Unrealistically heroic as it might have been, Hong Kong cinema was once unafraid to suggest that sometimes good guys bend the rules, but these days the Mainland market is an important consideration and so the right kind of justice must be served. A salacious B-movie and thematic sequel to Special Female Force (itself a loose remake of 1986’s The Inspector Wears Skirts), Fatal Raid does not have much of a message but does make time to muse on the philosophical nature of “justice” as it corresponds to law enforcement.
20 years previously, Hong Kong cops Madame Fong (Leung Yuk-yin) and Tam (Patrick Tam) were members of an elite squad on a covert mission in Macao which went about as wrong as it’s possible to go, concluding in a mass shoot out in which all of the other squad members died. Because the operation must be kept a secret, the fallen officers have not received their proper due – something which continues to weigh heavily on the resentful Tam, while Madame Fong is still suffering with PTSD related to the incident. A quirk of fate sees the two officers return to Macao as part of a security team escorting the current police chief to a conference, but the past returns to haunt them when their convoy is ambushed by drug addled, youthful anarchists striking back against oppressive authoritarianism.
Meanwhile, there’s inter-squad drama between newish overseas recruit Zi Han (Lin Min-Chen) and veteran Alma (Jeana Ho). A flashback to the original incident reminds us that it was being run along male/female squad lines with the elite team of women the driving force of the operation. However, it continues to be an extraordinarily sexist world that the officers inhabit. The comedic banter between Tam and fellow copper Hei (Michael Tong Man-lung) on the fateful day was mostly Hei boasting about how handsome he thought he was and how pretty some of the female officers were. In the present, the ladies face many of the same problems as undercover officers staking out a nightclub are asked to put some clothes on immediately after the operation because the men can’t concentrate surrounded by barely dressed women, and then in Macao introduced to other female officers as if they constitute some kind of special group.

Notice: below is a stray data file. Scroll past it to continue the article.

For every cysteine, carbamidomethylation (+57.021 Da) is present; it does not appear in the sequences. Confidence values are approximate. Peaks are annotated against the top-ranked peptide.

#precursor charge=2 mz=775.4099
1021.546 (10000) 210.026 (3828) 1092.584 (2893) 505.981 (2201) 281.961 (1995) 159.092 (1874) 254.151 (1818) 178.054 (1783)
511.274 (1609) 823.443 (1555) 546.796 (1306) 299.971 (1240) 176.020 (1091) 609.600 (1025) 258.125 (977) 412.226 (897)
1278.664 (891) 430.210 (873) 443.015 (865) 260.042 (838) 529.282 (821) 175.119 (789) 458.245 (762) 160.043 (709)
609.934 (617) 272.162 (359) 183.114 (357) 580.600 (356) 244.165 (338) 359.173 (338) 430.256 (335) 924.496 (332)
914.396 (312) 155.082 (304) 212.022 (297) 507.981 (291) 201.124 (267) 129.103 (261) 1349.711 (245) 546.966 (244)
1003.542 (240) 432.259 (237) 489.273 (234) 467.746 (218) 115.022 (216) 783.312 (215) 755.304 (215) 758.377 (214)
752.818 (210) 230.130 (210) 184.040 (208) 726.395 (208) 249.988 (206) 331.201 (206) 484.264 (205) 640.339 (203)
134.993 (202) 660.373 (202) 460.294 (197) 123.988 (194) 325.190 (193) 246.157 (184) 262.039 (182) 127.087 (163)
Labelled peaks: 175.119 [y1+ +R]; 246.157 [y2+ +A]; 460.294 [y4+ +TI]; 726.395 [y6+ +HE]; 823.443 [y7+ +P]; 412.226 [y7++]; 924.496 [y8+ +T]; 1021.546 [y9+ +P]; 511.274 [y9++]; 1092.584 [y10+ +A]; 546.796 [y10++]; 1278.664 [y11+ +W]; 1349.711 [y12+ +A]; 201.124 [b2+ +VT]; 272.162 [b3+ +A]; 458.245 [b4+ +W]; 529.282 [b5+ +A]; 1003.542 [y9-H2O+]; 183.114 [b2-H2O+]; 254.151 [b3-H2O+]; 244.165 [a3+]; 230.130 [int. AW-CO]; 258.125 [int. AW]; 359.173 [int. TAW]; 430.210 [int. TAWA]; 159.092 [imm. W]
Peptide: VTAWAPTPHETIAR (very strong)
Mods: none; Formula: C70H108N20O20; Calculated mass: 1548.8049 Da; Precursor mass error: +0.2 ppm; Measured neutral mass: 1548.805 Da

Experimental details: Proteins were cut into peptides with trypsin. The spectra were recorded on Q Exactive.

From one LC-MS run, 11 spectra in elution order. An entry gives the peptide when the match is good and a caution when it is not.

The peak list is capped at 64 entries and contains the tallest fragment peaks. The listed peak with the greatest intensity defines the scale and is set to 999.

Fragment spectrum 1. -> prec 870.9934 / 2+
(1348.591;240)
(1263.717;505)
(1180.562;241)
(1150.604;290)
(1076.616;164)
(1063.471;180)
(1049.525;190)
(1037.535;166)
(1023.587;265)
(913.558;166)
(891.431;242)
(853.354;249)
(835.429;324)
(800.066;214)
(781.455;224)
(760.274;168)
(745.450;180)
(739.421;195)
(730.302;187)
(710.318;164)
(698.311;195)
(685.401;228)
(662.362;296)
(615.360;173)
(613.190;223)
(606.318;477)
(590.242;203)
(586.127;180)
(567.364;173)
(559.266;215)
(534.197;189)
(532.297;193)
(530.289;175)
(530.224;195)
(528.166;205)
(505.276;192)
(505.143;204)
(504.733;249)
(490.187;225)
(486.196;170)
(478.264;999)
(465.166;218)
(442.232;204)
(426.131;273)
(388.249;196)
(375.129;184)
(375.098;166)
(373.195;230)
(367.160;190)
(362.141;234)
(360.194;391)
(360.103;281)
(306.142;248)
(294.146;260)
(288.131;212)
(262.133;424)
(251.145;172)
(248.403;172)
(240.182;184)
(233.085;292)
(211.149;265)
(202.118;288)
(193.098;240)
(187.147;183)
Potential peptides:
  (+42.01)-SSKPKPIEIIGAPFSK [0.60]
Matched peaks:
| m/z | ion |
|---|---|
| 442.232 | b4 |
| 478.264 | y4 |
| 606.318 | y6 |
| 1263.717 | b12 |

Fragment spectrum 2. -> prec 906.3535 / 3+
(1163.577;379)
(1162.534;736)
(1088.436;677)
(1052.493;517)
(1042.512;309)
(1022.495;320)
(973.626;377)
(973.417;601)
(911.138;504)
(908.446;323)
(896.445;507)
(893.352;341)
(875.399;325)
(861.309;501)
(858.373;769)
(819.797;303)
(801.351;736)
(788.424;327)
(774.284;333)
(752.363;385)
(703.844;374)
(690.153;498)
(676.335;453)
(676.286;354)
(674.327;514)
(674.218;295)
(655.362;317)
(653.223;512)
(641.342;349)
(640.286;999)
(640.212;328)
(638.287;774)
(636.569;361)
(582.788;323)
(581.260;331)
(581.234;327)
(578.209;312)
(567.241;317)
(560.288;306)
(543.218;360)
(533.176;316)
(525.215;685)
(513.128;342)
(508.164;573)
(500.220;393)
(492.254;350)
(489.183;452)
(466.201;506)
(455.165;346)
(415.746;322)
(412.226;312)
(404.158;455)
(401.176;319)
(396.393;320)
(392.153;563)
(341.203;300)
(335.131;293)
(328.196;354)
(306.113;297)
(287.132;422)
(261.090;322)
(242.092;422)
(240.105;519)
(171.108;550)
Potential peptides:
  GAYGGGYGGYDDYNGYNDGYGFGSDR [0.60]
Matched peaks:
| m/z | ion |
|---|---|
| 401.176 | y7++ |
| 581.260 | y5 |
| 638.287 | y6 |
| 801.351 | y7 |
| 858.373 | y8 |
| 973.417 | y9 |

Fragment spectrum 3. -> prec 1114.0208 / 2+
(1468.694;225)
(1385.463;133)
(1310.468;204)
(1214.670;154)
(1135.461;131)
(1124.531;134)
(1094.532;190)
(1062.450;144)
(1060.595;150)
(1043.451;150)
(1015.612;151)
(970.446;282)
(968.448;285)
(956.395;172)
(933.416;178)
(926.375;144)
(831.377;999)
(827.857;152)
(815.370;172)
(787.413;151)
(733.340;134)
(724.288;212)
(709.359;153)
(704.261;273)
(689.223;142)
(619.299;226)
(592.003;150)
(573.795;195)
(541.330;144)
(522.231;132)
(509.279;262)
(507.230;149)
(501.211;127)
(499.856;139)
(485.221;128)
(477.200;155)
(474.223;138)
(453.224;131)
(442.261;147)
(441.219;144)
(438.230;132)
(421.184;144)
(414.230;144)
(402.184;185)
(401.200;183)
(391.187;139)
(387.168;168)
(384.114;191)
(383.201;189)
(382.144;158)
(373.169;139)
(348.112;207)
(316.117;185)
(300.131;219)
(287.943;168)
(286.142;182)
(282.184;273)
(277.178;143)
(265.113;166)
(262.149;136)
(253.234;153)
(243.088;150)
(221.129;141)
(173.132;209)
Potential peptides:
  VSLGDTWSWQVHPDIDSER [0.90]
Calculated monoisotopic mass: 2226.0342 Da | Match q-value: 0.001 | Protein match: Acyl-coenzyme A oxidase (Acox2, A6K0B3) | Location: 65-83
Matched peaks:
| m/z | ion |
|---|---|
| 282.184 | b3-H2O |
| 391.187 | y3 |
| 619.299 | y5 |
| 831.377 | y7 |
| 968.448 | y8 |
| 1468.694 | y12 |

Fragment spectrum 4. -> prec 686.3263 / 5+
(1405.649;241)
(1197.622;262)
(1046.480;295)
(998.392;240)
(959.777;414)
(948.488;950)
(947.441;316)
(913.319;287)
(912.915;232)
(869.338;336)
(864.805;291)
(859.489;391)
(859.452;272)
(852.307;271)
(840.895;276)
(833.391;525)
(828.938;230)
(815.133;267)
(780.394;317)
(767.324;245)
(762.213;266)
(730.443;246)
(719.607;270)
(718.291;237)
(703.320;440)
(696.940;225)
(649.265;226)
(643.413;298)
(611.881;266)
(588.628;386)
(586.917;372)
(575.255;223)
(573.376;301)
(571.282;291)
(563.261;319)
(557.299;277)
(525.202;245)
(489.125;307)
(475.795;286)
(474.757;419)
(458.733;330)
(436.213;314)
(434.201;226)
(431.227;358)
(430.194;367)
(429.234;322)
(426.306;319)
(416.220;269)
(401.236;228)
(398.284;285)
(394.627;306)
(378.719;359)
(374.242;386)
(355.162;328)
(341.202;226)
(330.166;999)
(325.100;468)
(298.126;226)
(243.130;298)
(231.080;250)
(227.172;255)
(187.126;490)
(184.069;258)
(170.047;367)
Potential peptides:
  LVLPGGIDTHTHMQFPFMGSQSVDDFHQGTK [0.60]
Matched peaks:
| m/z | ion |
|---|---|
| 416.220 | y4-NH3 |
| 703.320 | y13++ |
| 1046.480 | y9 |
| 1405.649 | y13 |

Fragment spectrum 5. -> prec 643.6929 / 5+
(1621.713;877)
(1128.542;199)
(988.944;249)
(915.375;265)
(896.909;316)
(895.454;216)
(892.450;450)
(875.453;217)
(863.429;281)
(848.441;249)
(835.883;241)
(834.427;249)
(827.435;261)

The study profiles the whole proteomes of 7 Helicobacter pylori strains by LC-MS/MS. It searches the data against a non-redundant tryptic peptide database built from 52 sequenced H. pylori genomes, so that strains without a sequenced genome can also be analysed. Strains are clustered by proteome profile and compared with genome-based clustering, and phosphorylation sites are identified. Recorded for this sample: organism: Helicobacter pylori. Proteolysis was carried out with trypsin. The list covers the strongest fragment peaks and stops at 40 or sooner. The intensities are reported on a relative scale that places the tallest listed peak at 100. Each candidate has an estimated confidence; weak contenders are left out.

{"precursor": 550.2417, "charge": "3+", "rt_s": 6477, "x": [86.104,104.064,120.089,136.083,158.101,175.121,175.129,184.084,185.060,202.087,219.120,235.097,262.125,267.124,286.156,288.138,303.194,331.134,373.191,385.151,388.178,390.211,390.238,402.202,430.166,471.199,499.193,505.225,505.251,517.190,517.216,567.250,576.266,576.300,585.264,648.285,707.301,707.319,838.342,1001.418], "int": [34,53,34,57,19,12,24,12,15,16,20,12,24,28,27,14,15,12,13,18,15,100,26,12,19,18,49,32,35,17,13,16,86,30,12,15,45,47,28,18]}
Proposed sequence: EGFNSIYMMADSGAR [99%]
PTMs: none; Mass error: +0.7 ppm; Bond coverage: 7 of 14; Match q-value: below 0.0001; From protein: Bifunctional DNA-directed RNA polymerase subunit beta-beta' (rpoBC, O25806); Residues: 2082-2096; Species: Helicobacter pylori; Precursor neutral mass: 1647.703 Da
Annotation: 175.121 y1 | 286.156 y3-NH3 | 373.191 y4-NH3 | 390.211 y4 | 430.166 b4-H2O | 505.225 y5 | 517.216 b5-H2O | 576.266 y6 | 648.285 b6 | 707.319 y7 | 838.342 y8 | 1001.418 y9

In any case, the main themes are karma and justice and a possible difference between the two. The last officers standing, Fong and Tam feel guilty about another policeman who died whose body was never recovered, presumed destroyed in the explosion. Tam, who feels “justice” has not been served for his friends who were killed in the line of duty, rocks the boat by dedicating his Macao speech to their memory even if the operation they died in officially does not exist (and cannot exist, because they had no right to open fire in Macao). Fong, meanwhile, is conflicted on learning that a former mentor who helped to teach her about “justice” may have crossed over to the dark side. Tam wonders if they really need to go to such great lengths to “uphold justice” and what it is that really gets them, while Fong remains convinced that “justice should be governed by law”.
The anarchists, however, feel as if there is no justice and that law enforcement of any kind is inherently oppressive. Well, to be fair, they are mostly drugged up teens rather than politically conscious rebels, and have fallen under the spell of an older man peddling personal revenge against a system he feels has betrayed him. In any case, the original squad made mistakes which will come back to bite the remaining members as they take on a new generation of thugs outside of their official jurisdiction. Filled with strangely comic scenes such as the early in-car banter and a running subplot about a lovelorn Macao detective and his crush on Zi Han which hark back to a freer, easier era of Hong Kong cinema, Fatal Raid maybe a little rough around the edges but is not without its old-fashioned charms.